Lucy discovered the gap in the hedge.
We were heading for the park via one of the network of alleyways that ran behind the posh houses on Long Lane. However posh the houses, the alleyways there still smelt of dog shit – this was way before the days of pooper scoopers or little blue bags, and even in April 1976 was turning into a sweltering year.
Lucy pushed a strand of poker-straight dark hair behind an ear as she bent to examine the hole in the dark green foliage. My brother Joe offered a warning about trespassing and the jail sentence that would follow; but he remained protectively behind his elder sister, black-rimmed glasses magnifying his fear-wide blue eyes. I hung back, observing, waiting to see the outcome of their discussion, imagining how the hedge would pull at my thick, curly hair and scratch my pale skin.
Lucy crawled through first, cursing at the clawing twigs; Joe followed, mouth ajar as if agog at Lucy’s stupidity, and I trailed, whining my sister’s name, terrified she would run off while I was still between the two worlds.
"It’s haunted," Lucy said as soon as I emerged into the dry, dense foliage of the forgotten garden beyond. As well as being attracted to what scared her, Lucy loved to scare. Occasionally, if my brother was ill, he would sleep in her small room along the landing and Lucy would sleep in his bed in the same room as me. While I loved these nights, they were also filled with anxiety as I waited for Lucy to pull her next terrifying prank. Her favourite was top rub sections of her nylon nightie together and then walk across the dark room towards me moaning. I would open my eyes to see a crackling monster looming over my bed and scream until one of our parents came to see what the problem was.
I believed her instantly when she said the garden was haunted. I could feel the horror in the dank atmosphere; visualise the atrocities that had happened here and sense the tortured spirits that loitered among the tangled mess of trees and brambles.
In the wilderness, we discovered the ruined house - a pile of rubble dotted with the remnants of a home – a dishevelled doorway and what could have been a kitchen work surface standing like an island in a choppy ocean of brick and stone.
‘The husband murdered his wife and children," said Lucy.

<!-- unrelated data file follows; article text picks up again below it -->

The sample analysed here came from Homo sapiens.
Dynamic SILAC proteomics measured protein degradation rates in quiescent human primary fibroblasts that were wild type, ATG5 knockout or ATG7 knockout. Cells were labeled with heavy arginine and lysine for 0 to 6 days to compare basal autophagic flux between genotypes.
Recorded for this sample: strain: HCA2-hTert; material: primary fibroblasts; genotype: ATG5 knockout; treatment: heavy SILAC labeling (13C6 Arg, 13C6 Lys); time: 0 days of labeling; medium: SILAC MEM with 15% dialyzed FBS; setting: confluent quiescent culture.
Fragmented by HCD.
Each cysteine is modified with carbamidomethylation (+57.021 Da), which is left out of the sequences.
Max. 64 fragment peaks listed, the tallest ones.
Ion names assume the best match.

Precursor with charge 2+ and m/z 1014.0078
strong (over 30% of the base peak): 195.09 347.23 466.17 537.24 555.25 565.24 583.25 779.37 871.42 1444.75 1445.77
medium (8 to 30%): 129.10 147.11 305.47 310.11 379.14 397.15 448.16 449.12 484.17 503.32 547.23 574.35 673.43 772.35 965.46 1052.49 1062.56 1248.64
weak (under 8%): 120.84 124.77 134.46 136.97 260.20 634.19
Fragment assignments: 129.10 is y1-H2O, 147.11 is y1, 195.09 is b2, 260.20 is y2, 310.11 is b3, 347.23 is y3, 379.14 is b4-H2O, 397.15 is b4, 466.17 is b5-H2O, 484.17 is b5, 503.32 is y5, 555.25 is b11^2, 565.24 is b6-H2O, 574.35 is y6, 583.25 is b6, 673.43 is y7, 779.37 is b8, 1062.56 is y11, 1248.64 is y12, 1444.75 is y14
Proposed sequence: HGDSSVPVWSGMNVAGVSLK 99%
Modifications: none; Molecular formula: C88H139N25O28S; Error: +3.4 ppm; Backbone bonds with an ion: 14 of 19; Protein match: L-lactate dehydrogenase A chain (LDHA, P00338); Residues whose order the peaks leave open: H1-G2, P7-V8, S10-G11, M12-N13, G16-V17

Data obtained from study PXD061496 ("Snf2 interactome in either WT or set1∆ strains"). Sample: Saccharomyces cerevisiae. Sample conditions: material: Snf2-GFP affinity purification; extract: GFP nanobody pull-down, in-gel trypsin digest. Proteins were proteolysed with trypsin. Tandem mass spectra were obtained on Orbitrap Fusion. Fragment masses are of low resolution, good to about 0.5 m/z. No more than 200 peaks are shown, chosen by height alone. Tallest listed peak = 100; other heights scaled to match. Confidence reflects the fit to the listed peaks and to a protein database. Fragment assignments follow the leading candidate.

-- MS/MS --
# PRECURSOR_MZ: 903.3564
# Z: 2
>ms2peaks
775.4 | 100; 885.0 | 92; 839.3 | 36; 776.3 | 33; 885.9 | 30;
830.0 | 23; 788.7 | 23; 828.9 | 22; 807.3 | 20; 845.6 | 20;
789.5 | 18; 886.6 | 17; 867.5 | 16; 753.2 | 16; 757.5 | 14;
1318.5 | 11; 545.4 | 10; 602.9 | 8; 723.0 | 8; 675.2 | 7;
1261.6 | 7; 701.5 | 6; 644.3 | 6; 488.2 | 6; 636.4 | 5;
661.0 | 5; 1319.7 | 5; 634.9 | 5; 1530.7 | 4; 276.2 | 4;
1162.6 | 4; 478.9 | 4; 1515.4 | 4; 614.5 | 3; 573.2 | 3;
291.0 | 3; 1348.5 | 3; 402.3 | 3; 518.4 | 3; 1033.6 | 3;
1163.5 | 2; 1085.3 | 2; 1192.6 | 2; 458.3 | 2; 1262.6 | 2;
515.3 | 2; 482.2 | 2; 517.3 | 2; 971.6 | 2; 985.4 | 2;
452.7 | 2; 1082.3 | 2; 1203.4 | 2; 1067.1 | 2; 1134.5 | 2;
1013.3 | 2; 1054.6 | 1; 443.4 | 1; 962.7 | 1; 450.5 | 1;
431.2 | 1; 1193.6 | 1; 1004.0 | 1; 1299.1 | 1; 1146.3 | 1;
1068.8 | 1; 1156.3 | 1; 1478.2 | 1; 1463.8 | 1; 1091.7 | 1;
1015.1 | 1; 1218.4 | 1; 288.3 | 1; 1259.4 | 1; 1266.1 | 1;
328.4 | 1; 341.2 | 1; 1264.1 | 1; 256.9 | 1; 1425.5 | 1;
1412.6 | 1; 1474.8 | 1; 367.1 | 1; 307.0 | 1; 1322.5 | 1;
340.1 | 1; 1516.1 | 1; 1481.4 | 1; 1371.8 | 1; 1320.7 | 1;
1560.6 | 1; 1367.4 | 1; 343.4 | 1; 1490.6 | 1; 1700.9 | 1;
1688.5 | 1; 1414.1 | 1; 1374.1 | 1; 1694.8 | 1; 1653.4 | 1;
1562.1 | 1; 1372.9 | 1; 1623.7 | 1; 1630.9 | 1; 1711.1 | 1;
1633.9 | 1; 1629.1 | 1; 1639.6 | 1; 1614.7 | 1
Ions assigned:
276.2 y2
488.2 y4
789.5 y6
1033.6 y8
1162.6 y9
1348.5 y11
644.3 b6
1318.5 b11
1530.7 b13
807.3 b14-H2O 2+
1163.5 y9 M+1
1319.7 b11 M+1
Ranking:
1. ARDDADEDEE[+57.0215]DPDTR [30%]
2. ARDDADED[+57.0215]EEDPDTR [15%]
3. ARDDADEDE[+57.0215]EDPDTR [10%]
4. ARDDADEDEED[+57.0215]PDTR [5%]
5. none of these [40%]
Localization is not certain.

"How do you know that?” Joe didn’t appreciate the macabre as much as my sister.
"It was on TV and everything. The husband killed them all and then set fire to the house."
I felt the atmosphere condense around me, the small hands of dead children grabbing at my ankles, their scorched faces staring up at me.
"I wonder if he’s here," said my sister, "wandering around the ruins of his old life, searching for the souls of the loved ones he murdered."
‘Shut up!’ said Joe, squinting up at the tree tops. He didn’t like sun much. He usually opted for the protection of his thick parka, but even he had been forced to remove outer layers in the heat of ’76.
‘I think I can hear him,’ whispered Lucy, dramatically cupping a hand around her ear. She excelled in drama at school.
"Lucy," I whined, placing my small hand in her long slim fingers.
"What’s that rustling sound?" she continued.
"Stop frightening him," said Joe. Lucy laughed and walked ahead, dropping my hand as she went.
A blackbird landing on a nearby branch, chirping merrily, briefly bursting the ominous bubble, before fluttering off, back to the bright world outside.
"We can go if you want," Joe said.
“No,” I shook my head, scanning the ground and rubble for any clues as to the real story behind this destruction and abandonment. It really did look as if there had been a fire. There was even a scorched smell in the air. I couldn’t remember seeing flames rising above the houses on Long Lane. Surely they would have been immense, like red, flapping ship sales. The heat would have burnt my face as I craned to see more from my open bedroom window. I decided to ask my dad when I got home. He’d know if there had been a fire, or a murder. He was a postman and knew everyone and everything that happened locally.
‘Look!’ Lucy was crouching by an object, obscured by a pile of debris. Somehow we could tell by her tone that this wasn’t another game.
I hurried over, Joe followed, and we saw a doll’s cradle resting on the devastated floor of what had presumably been a bedroom. Lying next to the blackened bed, on its back, glass eyes glaring up at us, was a doll, its once blonde hair matted with filth, one arm missing, legs twisted like a crash victim’s.
Here was a ghost.
I imagined the child that had left this disfigured doll to fester. And why. I thought of my sister’s dolls, cosy in their almost forgotten toybox under her bed. They were a little shabby from years of play, but they hadn’t suffered like this creature. I thought of my own much-loved toys, including the teddy bear who slept clutched to me every night. I pictured him lying here in the doll’s place, his white, furry face half burnt away. Beady eyes melted into hard, red puddles. Button nose smeared across his snout.
“I’m going,” said Joe, almost tripping in his hurry to distance himself from the post-disaster tableau.
I hesitated, waiting for Lucy to offer some kind of direction, but she was transfixed by the dead toy. I saw my brother pushing through the overgrown garden, cursing and huffing as branches slapped his face and arms.
“Lucy?” I murmured, but she ignored me.
I turned and ran after my brother, calling his name in a thin, frightened voice.